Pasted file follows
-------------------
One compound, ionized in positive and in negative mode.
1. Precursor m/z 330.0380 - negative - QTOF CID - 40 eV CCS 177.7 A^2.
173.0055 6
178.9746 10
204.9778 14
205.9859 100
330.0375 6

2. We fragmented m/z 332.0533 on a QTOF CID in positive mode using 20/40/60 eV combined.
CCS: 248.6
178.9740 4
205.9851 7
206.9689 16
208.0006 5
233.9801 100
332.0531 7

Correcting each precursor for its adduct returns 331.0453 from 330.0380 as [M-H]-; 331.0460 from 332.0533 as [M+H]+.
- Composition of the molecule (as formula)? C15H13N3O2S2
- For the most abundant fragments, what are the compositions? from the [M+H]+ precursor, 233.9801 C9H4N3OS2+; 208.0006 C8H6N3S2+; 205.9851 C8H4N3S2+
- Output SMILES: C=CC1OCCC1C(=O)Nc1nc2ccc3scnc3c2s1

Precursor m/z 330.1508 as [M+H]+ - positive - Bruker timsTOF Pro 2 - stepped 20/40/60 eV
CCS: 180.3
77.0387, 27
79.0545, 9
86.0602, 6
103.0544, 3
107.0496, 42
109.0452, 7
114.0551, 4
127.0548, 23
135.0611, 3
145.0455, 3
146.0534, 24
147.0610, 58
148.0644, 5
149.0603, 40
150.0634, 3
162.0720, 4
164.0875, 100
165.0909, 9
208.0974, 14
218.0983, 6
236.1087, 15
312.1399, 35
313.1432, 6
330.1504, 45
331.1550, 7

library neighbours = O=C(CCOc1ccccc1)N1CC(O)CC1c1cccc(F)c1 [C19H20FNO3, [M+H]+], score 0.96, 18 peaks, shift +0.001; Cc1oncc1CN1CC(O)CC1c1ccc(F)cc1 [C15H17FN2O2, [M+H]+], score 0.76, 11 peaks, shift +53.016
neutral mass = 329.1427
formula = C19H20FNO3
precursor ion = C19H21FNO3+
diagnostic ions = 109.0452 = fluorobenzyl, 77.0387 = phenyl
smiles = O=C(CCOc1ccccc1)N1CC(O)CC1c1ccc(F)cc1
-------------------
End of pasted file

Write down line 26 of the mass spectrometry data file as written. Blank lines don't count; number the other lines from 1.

107.0496, 42